UKIRT and Star Wars

September 14, 2009

Todays lessons : (i) never understimate the public appeal of astronomy, and (ii) stop worrying and learn to love the bomb.

I am sitting in a fascinating but sentimental workshop : UKIRT at 30, a celebration of thirty years of ground-breaking infrared astronomy at the UK Infrared Telescope. It is pretty amazing how UKIRT got proposed as a very cheap and simple light bucket, but in fact has stayed ahead of the game in technical innovation and scientific impact at every step.

The classic era for some was the revolutionary application of infrared imaging arrays – the famous IRCAM. Ian MacLean’s description of the history had some interesting insights. He showed a blow-up of the first array in the lab at ROE, and there, etched along the bottom in tiny letters was the word “tankbreaker”. This is what you get when you inherit military technology …

Ian heard rumours of a group in a US university that had an IR arrray to play with and went to see them. They wouldn’t say who they got it from, but Ian convinced them to let who-ever-it-was know that ROE was interested in getting a working camera on a real working telescope. They did. This, we now know, was Al Hoffman at SBRC (now Raytheon). Al in fact convinced his management to start a new program of commercial array development specifically for astronomy. Apparently he skipped his boss and went straight to one of the VPs. Why ? Because he knew that guy was a keen amateur astronomer …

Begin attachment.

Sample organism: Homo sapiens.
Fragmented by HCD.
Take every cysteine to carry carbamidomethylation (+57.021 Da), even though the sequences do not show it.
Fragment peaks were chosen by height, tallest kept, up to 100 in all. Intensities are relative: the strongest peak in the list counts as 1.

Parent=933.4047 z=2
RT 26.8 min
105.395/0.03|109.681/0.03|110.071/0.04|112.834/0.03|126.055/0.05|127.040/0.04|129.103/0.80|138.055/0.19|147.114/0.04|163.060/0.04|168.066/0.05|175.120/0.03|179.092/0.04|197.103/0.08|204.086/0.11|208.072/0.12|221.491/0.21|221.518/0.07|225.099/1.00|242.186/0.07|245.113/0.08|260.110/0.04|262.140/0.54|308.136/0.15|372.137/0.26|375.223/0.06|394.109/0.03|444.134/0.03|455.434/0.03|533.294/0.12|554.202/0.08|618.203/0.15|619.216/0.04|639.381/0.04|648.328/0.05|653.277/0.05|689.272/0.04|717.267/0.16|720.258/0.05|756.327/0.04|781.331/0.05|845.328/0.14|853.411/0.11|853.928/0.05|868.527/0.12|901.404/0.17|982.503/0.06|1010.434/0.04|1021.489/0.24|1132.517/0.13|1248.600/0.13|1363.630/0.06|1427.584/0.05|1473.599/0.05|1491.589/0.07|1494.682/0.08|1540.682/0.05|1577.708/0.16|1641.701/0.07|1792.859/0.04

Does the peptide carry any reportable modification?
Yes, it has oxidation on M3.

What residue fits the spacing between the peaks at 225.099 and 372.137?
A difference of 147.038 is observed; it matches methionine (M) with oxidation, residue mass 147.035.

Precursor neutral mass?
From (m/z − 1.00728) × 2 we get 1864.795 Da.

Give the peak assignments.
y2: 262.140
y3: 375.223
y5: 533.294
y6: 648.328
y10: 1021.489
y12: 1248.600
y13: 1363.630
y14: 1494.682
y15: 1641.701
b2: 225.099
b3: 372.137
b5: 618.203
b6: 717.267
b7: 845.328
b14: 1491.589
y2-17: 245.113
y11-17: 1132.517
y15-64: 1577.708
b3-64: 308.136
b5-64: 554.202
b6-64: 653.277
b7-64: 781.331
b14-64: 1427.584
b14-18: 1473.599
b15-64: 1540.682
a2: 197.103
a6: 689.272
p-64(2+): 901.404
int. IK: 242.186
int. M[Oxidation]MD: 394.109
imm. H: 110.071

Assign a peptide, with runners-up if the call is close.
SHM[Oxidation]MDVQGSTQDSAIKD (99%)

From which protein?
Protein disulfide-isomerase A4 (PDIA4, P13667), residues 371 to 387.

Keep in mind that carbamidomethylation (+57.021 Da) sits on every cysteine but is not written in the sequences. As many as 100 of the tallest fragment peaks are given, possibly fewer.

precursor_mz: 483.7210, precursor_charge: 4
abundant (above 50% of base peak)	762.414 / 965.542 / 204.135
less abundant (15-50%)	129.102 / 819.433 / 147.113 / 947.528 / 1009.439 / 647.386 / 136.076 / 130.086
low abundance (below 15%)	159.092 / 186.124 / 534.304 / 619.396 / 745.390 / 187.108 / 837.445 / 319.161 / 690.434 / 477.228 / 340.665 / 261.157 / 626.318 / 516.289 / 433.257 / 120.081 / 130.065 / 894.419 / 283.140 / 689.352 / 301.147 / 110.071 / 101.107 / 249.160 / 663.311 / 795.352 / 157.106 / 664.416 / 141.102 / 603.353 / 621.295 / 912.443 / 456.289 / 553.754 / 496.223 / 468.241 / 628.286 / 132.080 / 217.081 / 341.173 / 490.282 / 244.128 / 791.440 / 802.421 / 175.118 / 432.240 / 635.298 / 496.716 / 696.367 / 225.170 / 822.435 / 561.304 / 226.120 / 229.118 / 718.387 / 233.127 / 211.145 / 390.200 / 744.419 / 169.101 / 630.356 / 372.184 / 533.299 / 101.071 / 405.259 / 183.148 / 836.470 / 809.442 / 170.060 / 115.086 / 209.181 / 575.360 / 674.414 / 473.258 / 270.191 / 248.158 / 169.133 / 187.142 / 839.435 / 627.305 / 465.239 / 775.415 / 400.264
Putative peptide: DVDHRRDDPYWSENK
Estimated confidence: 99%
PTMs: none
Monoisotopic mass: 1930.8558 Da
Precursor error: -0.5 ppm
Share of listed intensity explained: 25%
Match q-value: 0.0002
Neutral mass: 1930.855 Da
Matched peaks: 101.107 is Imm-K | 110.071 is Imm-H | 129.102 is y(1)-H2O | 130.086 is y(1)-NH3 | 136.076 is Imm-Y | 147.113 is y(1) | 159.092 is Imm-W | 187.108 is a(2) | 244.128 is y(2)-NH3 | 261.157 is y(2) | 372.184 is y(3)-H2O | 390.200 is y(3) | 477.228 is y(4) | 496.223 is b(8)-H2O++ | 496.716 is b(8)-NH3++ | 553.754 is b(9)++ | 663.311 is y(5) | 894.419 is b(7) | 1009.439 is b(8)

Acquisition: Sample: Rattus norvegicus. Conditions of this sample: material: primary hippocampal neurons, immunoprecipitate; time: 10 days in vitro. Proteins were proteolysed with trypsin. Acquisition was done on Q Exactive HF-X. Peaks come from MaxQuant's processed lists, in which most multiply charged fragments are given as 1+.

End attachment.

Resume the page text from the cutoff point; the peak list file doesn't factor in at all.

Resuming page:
SBRC and UKIRT/ROE entered into a formal partnership. It is very unnusual for a US commercial corporation to enter such a partnership with a non-US non-commercial entity. This sounds like just the sort of Knowledge Transfer success that the powers-that-be are urging us to achieve today. But hang on – note which direction the Knowledge is Transferring…. Did we invent some great new technology, which industry gratefully devoured ? Don’t be silly. They were the dog, and we were the flea. Partnership is the word. As customers we helped them develop a new market.

Same story with Adapative Optics. Probably same story developing now with ginormous databases.